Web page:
Though the FMLA is certainly useful, the federal law has some coverage gaps that can sometimes hinder workers' ability to take needed leave. Because of that reason, New York state created its own state-level act call the Paid Family Leave Act, which went into effect in 2018.

New York state leads nation in returned pay for wage theft cases

Workers can face a range of negative repercussions if they do not receive the compensation they are owed for their services. Unfortunately, many people feel afraid to confront their employers over serious issues like wage theft due to potential retaliation, but violating wage and hour laws is illegal. Employers should be held accountable, and employees should understand their legal rights to address such wrongdoing.

It was recently reported that in the state of New York, more than 35,000 individuals received restitution for wage theft in 2018. Governor Andrew Cuomo indicated that the state will not tolerate wage theft and that employers who violate the law will face repercussions. The state has the highest total of returned wages in the country since the governor took office, and that total has reached more than $285 million to over 250,000 workers.

Examples of FMLA requirements

At some point in the course of their employment, many New York workers need time off from work. While sick days or vacation days may be able to cover some individuals' needs, others may have conditions or family members with conditions that result in a need for more time off. In many cases, the Family and Medical Leave Act, or FMLA, can help.

Though this leave can be useful, it only applies under certain circumstances. For instance, if a person has a serious health condition or if his or her family member has a serious health condition, leave under this act may apply. Additionally, some military deployments may qualify or if a person needs to care for a service member. Lastly, leave may be approved for parents who just had a child and need time to bond, whether that results from a birth, adoption or foster care.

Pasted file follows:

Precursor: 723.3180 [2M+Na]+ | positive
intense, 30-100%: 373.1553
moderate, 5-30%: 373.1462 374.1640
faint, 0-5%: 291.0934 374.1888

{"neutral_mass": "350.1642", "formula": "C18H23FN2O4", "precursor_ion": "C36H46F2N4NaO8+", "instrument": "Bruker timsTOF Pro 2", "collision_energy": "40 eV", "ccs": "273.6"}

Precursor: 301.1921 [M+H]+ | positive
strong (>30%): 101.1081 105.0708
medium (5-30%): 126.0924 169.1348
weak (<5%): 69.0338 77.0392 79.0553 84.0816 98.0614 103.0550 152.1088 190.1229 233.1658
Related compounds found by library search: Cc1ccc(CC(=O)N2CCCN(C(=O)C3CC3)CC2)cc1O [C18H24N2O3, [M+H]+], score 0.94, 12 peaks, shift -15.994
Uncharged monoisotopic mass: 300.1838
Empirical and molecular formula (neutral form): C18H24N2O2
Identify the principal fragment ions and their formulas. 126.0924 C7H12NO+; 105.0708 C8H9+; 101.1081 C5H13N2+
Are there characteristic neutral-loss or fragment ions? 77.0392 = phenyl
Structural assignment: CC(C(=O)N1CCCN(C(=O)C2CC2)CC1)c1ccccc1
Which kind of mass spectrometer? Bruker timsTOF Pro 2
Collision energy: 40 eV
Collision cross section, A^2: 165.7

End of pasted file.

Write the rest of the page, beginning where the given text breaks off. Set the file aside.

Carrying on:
Employment discrimination: Worker demoted, fired for disability

Many people with disabilities often have the capabilities to hold jobs and to perform their jobs well. In addition to likely enjoying their work, they often need the income to help address expenses associated with their disabilities. As a result, when a worker faces employment discrimination due to a disability, his or her life could face several negative impacts.

New York readers may be interested in a lawsuit that an out-of-state woman recently filed, claiming disability discrimination. The woman began working for a respiratory service company in 2012, and she later developed multiple serious medical conditions. The woman's conditions apparently qualified her for leave under the Family and Medical Leave Act as well as a state-specific civil rights act. However, in 2017, the woman was demoted by her supervisor due to missing too much work.

Overtime pay violations mean workers lack proper compensation

Some people do not particularly enjoy their jobs, but they do appreciate the income they are able to generate. Of course, many New York workers and those across the country often feel that their wages are in the hands of their employers. So even in cases where individuals fulfill their work hours or even work overtime, they may not receive the proper compensation if an employer is not forthright.

It was recently reported that nearly 70 workers were affected by wage violations in another state. Apparently, the individuals worked for Senor Tequila Inc., which operates restaurant establishments in various locations. According to complaints, workers who received tips were not properly paid for overtime hours, and they were not compensated for time worked before and after their shifts.